By Tim Capps
It is hard to pick up a publication or listen to a news or commentary show without hearing talk about sustainability, which in current vernacular is code for sustaining the environment. We are in the “green” era, when the people of the planet are seriously thinking about how to maintain the habitability of the planet for future generations, as well as our own.
In the American horse racing community, sustainability sounds more like survivability, where the “green” we are talking about is not greenspace but greenbacks. Specifically, where to find more of them in order to sustain the nation’s oldest spectator sport.
There is much ado about the meet at Monmouth Park in New Jersey, where the track operator, the New Jersey Sports and Exposition Authority, the local Thoroughbred horsemen, and their breeder counterparts agreed after a lengthy debate to slash race dates in half (71 days from 141), which would lead to large purses and, hopefully, bigger fields, higher attendance, and increased pari-mutuel handle.
One can only applaud the efforts of Monmouth general manager Bob Kulina, trainer John Forbes, New Jersey Racing Commission chairman Dennis Drazin, and others for leading the difficult charge to make this happen. However, we’re confident each of them would tell you it wasn’t done out of a sudden flash of inspiration but from a recognition that not changing meant further decay and eventual collapse of racing in the state.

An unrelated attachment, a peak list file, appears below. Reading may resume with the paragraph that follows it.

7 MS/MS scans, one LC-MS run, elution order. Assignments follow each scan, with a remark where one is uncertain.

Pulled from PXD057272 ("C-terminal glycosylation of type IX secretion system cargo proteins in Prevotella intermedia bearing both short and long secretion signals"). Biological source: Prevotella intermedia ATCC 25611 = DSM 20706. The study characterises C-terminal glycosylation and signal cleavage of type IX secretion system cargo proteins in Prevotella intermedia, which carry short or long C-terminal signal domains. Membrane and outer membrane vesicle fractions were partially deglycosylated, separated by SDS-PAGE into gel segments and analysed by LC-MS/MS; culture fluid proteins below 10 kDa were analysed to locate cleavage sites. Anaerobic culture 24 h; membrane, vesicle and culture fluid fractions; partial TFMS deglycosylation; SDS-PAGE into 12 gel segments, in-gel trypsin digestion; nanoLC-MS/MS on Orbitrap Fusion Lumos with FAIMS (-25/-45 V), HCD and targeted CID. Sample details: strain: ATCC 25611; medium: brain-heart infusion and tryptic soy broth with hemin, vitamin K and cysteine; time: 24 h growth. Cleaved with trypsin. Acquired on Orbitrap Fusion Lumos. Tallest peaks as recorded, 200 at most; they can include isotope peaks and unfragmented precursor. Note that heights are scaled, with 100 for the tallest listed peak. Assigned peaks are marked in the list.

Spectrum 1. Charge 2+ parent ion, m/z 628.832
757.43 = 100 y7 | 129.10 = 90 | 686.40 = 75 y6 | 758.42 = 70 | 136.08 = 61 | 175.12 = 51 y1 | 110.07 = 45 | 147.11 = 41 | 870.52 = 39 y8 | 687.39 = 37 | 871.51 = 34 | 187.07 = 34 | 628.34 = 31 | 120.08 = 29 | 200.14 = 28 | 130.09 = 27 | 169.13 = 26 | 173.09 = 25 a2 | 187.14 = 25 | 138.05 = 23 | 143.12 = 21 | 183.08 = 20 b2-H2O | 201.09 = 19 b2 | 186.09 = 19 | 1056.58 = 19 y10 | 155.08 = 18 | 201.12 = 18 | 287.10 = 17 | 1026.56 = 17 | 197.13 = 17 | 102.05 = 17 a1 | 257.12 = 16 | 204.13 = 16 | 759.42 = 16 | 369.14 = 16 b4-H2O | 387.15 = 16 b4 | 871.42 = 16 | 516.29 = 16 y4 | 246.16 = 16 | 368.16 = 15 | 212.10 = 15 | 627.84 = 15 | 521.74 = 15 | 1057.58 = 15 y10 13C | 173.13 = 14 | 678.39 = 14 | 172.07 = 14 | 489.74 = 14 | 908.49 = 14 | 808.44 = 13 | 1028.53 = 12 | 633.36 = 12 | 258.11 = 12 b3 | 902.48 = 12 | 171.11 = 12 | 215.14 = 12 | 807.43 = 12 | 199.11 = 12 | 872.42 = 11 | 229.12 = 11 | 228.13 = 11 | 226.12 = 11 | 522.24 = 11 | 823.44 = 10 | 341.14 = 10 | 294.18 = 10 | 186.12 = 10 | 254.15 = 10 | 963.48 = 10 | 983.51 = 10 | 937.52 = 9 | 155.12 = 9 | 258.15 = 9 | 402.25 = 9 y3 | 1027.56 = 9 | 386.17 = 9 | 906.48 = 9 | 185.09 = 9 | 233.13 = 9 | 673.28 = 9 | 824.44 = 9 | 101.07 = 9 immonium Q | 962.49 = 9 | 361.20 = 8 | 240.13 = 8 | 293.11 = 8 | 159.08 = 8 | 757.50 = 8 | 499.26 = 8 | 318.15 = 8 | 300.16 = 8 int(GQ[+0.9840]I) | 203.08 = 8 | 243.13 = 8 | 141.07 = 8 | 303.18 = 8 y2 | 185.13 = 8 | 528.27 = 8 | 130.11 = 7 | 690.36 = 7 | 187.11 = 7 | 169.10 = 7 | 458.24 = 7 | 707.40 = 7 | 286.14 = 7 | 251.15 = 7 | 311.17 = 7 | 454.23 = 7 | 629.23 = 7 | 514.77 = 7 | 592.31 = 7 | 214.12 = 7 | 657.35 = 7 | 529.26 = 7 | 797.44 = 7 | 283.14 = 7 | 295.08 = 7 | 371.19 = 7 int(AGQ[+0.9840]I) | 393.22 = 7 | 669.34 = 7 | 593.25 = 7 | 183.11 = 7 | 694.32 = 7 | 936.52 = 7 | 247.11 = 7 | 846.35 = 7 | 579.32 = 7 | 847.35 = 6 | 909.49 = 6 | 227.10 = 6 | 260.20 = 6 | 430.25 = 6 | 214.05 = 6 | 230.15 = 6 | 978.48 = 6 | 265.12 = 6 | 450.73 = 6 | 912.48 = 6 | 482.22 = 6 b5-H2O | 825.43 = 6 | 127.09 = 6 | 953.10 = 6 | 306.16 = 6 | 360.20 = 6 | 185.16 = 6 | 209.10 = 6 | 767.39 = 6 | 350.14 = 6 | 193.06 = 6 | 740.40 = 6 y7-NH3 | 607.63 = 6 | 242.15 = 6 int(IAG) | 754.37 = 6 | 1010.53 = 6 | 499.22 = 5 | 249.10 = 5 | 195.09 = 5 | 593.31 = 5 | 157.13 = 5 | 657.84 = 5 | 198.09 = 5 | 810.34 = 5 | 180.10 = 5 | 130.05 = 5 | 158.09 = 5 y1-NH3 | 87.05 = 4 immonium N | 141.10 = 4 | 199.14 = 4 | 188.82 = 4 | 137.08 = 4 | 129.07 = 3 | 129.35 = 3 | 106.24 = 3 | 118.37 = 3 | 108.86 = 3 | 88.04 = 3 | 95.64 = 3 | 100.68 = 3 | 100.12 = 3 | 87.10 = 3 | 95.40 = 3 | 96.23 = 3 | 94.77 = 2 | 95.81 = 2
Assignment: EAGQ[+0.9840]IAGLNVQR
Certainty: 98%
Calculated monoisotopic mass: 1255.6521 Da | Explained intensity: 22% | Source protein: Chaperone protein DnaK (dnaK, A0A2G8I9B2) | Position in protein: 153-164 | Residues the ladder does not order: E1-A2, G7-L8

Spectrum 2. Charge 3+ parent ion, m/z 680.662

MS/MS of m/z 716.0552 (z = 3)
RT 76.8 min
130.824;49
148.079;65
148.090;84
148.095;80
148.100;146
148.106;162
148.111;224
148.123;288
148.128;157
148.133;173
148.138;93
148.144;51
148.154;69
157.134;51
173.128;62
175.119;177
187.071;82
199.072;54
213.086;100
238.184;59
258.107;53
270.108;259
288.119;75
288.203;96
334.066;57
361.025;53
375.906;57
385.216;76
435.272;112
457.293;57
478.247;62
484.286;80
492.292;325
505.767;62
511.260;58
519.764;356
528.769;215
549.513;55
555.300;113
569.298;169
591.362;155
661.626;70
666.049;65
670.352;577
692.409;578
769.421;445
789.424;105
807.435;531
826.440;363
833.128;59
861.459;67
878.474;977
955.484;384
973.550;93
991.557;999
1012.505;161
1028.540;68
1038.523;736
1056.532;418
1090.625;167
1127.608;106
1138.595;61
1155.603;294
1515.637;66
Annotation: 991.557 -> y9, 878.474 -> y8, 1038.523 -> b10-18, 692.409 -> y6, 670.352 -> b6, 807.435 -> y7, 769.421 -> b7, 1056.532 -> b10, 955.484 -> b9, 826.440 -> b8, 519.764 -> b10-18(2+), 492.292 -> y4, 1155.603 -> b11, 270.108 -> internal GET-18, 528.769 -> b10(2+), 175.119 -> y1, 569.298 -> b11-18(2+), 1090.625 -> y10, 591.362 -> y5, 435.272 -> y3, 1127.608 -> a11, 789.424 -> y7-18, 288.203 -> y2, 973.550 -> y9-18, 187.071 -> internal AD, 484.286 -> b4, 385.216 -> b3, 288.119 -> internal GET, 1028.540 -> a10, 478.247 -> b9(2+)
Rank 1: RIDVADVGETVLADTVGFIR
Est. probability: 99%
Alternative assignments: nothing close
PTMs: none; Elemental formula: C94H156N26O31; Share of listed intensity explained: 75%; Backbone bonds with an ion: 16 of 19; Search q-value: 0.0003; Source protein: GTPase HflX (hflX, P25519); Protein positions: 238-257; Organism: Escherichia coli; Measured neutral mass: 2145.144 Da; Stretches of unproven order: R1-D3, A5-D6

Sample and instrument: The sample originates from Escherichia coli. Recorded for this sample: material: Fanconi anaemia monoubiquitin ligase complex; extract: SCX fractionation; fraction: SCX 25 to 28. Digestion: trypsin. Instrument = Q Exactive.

Crisis forces gut-check reality and a divergence of opinion that can lead to denial, then paralysis, and finally action that is either “too little too late” or game-changing in a positive and uplifting manner.
A steady decline in race days started during a time when other industry aggregate numbers (handle and purses) were on the increase. In recent years, both handle and purses have declined. There is a price to pay when an industry is going through great change that is marked by consolidation, including job loss and survival of the fittest or luckiest.
Ben Franklin once remarked that New Jersey was “a valley of modesty between two mountains of conceit (New York and Philadelphia).” It looks to us as if that valley has developed a blueprint America’s racing industry needs to embrace.
Tim Capps is executive-in-residence at the University of Louisville College of Business Equine Program.